56 F3d 64 Miller v. T Runyon

Aubrey MILLER, Plaintiff-Appellant,
v.
Marvin T. RUNYON; United States Post Office, Defendants-Appellees.

No. 94-6439.

United States Court of Appeals, Sixth Circuit.

May 30, 1995.

56 F.3d 64
NOTICE: Sixth Circuit Rule 24(c) states that citation of unpublished dispositions is disfavored except for establishing res judicata, estoppel, or the law of the case and requires service of copies of cited unpublished dispositions of the Sixth Circuit.

Before: KENNEDY, JONES and KRUPANSKY, Circuit Judges.

ORDER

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1

Aubrey Miller appeals pro se a district court judgment dismissing his civil rights suit filed under Title VII of the Civil Rights Act of 1964 (42 U.S.C. Sec. 2000e, et seq.), the Age Discrimination in Employment Act (ADEA) ( 29 U.S.C. Sec. 623, et seq.), and the Rehabilitation Act (29 U.S.C. Sec. 791, et seq.). Additionally, he has filed a motion to remand. The case has been referred to a panel of the court pursuant to Rule 9(a), Rules of the Sixth Circuit. Upon examination, this panel unanimously agrees that oral argument is not needed. Fed. R. App. P. 34(a).

2

In his complaint, Miller asserted that he applied for employment with the United States Postal Service in November, 1983. Miller further explained in open court that, prior to applying for service with the Postal Service, he was in the United States Air Force. Miller, upon application for the position at the Postal Service, sought certain points to be applied to him because of his veteran status. Miller further asserted that the Postal Service, in 1983, refused to hire him despite his securing a rating of 103 and being at the top of the register for potential employees in the Postal Service. Miller further asserted that he filed an EEO complaint and that he was, in fact, hired by the Postal Service but complained that the Postal Service has refused to correct his seniority date to reflect the date that he applied in 1983. Miller sought an adjustment to his seniority date, appropriate back pay and costs.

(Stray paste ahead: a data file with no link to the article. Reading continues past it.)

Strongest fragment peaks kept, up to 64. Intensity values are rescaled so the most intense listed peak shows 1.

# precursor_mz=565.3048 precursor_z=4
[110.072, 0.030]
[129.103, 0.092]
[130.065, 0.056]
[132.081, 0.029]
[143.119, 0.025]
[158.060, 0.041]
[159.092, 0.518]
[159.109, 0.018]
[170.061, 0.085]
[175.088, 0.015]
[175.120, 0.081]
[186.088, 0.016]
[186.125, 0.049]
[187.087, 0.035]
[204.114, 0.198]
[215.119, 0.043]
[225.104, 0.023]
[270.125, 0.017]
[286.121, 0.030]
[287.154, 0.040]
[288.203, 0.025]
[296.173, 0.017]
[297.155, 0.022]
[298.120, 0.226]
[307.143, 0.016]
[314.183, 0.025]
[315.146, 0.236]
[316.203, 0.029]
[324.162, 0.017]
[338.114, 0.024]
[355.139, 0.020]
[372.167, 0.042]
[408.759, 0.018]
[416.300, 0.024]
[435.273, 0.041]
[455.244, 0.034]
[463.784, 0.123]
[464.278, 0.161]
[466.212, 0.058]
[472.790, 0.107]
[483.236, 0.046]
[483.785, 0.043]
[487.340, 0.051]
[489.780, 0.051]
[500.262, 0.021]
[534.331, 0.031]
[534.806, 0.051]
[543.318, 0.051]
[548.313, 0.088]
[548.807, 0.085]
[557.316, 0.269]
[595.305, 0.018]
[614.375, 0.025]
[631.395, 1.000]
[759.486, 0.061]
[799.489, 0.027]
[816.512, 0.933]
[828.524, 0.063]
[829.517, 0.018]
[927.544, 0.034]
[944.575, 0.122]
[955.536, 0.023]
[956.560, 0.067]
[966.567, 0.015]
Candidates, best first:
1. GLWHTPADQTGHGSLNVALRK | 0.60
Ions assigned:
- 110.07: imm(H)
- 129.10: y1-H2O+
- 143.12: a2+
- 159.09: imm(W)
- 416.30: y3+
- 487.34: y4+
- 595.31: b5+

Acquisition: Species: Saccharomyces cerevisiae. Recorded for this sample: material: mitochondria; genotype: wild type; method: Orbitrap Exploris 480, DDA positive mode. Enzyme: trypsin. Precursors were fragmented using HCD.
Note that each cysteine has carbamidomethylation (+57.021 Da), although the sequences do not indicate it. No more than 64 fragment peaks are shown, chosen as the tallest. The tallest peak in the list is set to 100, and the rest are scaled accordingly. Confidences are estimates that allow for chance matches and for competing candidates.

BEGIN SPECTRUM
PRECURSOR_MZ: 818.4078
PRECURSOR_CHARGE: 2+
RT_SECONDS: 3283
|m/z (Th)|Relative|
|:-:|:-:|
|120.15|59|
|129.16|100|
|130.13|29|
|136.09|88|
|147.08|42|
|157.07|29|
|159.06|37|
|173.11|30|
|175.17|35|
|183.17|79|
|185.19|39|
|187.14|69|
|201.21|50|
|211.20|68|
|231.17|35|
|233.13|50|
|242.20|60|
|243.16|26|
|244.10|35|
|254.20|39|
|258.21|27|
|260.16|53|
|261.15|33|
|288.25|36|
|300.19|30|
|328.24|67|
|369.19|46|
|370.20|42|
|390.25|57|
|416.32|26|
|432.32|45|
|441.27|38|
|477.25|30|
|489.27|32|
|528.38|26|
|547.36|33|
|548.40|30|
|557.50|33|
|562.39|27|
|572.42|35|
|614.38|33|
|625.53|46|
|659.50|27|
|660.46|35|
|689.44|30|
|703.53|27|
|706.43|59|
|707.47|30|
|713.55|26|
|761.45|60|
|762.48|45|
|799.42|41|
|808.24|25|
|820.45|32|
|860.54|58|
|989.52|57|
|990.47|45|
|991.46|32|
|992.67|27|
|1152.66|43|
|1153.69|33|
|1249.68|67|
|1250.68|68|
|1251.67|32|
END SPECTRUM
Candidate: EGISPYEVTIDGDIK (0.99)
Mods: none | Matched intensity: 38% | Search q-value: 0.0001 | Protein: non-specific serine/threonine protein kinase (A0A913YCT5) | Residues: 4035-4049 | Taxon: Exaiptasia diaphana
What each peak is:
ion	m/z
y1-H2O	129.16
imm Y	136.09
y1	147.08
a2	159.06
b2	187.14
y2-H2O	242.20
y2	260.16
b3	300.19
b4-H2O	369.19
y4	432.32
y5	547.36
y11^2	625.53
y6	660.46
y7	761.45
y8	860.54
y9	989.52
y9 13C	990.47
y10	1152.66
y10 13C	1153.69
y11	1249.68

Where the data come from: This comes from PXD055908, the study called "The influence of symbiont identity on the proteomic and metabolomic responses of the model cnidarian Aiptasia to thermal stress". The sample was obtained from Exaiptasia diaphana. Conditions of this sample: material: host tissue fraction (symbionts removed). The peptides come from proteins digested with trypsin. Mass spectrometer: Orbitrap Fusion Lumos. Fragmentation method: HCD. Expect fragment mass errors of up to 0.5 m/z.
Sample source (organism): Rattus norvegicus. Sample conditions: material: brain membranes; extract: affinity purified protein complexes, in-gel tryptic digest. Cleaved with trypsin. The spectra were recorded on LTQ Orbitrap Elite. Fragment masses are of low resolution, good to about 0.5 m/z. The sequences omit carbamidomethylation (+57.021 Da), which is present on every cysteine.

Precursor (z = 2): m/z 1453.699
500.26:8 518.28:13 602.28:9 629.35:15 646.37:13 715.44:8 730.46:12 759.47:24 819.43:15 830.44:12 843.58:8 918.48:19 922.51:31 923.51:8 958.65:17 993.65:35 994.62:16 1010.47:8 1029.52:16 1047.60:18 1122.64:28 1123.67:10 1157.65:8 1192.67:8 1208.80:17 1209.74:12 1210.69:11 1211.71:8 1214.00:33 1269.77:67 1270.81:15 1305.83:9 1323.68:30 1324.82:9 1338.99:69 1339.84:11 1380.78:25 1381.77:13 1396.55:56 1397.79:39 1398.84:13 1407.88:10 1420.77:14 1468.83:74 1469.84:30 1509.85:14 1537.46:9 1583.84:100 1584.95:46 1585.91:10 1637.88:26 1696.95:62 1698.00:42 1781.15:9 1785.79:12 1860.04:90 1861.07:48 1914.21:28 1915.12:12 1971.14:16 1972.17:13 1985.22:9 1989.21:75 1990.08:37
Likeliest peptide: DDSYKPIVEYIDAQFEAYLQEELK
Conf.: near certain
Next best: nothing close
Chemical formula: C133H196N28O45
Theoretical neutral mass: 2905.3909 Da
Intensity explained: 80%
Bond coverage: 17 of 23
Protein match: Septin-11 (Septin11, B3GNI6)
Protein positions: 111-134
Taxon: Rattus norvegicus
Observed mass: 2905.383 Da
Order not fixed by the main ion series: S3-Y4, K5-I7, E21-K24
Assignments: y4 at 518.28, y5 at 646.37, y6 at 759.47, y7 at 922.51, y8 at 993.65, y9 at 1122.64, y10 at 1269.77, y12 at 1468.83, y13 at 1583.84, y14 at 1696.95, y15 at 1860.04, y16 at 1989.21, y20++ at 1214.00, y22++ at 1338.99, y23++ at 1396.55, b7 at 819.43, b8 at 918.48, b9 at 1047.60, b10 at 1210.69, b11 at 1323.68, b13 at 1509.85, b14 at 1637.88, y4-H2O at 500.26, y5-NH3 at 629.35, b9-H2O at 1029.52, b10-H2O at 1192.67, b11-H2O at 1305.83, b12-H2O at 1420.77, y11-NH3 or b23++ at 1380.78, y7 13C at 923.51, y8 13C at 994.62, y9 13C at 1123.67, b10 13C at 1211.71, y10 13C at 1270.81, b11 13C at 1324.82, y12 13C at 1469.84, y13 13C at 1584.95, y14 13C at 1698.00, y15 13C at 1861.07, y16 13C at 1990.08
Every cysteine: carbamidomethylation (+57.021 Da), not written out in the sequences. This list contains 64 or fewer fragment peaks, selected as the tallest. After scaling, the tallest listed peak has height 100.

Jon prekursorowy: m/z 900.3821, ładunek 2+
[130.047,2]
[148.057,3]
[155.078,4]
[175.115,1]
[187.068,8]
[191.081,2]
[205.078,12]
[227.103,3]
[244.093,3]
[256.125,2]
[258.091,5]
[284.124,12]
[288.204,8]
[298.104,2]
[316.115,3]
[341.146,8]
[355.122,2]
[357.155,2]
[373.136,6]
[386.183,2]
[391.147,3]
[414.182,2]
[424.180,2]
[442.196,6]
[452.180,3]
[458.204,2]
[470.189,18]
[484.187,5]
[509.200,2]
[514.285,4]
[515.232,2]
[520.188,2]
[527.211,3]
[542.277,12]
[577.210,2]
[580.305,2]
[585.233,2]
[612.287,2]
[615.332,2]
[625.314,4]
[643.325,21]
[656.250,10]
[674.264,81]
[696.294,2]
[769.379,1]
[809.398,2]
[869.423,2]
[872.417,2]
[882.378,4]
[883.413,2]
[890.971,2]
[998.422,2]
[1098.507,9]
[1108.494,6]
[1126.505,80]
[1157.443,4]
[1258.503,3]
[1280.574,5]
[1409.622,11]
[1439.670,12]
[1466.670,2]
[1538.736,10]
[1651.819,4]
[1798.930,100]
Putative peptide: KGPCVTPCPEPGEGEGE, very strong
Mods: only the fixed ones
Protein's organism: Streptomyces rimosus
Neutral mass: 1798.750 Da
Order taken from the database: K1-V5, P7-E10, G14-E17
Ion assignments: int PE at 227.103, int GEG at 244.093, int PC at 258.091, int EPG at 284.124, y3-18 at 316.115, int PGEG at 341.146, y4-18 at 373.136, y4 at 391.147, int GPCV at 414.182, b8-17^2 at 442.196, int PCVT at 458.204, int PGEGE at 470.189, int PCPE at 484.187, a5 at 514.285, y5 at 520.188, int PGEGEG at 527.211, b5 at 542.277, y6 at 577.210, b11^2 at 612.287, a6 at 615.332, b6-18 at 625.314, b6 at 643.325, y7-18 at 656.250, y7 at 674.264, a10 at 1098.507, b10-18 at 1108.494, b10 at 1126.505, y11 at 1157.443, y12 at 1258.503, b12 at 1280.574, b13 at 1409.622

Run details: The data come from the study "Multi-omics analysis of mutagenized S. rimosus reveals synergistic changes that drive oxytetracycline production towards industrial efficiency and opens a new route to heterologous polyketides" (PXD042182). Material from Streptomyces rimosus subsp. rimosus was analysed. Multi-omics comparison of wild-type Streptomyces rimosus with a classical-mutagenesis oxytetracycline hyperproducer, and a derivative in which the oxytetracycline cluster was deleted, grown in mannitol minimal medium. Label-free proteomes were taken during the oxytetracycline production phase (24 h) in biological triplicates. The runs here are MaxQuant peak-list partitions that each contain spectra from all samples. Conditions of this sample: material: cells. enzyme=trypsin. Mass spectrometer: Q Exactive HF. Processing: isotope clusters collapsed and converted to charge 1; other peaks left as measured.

3

Upon motion by counsel for the defendants, the district court dismissed the complaint, without prejudice, after Miller failed to serve a summons upon the defendants within 120 days of filing the complaint as required by Fed. R. Civ. P. 4(m). The court also dismissed the complaint for failure to state a claim upon which relief could be granted. Fed. R. Civ. P. 12(b)(6). Judgment was entered October 3, 1994.

4

The district court's dismissal of a complaint under Fed. R. Civ. P. 4(m) is reviewed for abuse of discretion. Wei v. Hawaii, 763 F.2d 370, 371 (9th Cir. 1985) (per curiam) (discussing former Rule 4(j)). Upon review, we conclude that the district court did not abuse its discretion when it dismissed Miller's complaint pursuant to Fed. R. Civ. P. 4(m).

5

Fed. R. Civ. P. 4(m), formerly 4(j), provides that an action against a defendant shall be dismissed without prejudice if that defendant is not served with a copy of the summons and complaint within 120 days after the filing of the complaint, unless the plaintiff can show good cause why service was not made within the 120-day period.

6

The district court did not explicitly rule that Miller had not demonstrated the requisite good cause for his failure to serve the defendants within 120 days of the filing of his complaint. However, the minutes of the status conference held September 14, 1994, reflect that Miller stated only his seniority claim. He apparently did not offer any explanation for his failure to serve the defendants within 120 days of the filing of his complaint, even though the defendants had alerted the court to this fact. Moreover, the district court did not enter judgment dismissing Miller's suit against the defendants until October 3, 1994, approximately five months after Miller filed his complaint, and one month after the 120-day deadline for filing the complaint had expired. Additionally, Miller has not offered any explanation in his brief on appeal for his failure to serve the defendants within the 120 day period. Therefore, the district court did not abuse its discretion in dismissing suit against the defendants pursuant to Rule 4(m).

7

Even if Miller had complied with Fed. R. Civ. P. 4(m), his complaint was properly dismissed because Miller undoubtedly can prove no set of facts in support of his claims that would entitle him to relief. Allard v. Weitzman (In re DeLorean Motor Co.), 991 F.2d 1236, 1240 (6th Cir. 1993); Mayer v. Mylod, 988 F.2d 635, 638 (6th Cir. 1993).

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8

Miller's complaint is deficient in that it alleges no facts which would provide a basis for relief under either Title VII, ADEA or the Rehabilitation Act. Miller has not alleged membership in any group protected under these statutes, nor has he alleged that an adverse employment decision was made because of his race, age or handicap. Miller's allegations are premised upon mere conclusions. A plaintiff fails to state an adequate claim if his allegations are premised upon mere conclusions and opinions. See Morgan v. Church's Fried Chicken, 829 F.2d 10, 12 (6th Cir. 1987). Miller's complaint is essentially one regarding the application of seniority irrespective of race, age or handicap. Therefore, Miller has failed to allege facts which, if determined in his favor, could result in an award of relief to him.

9

For the foregoing reasons, the motion to remand is denied, and the district court's judgment is affirmed. Rule 9(b)(3), Rules of the Sixth Circuit.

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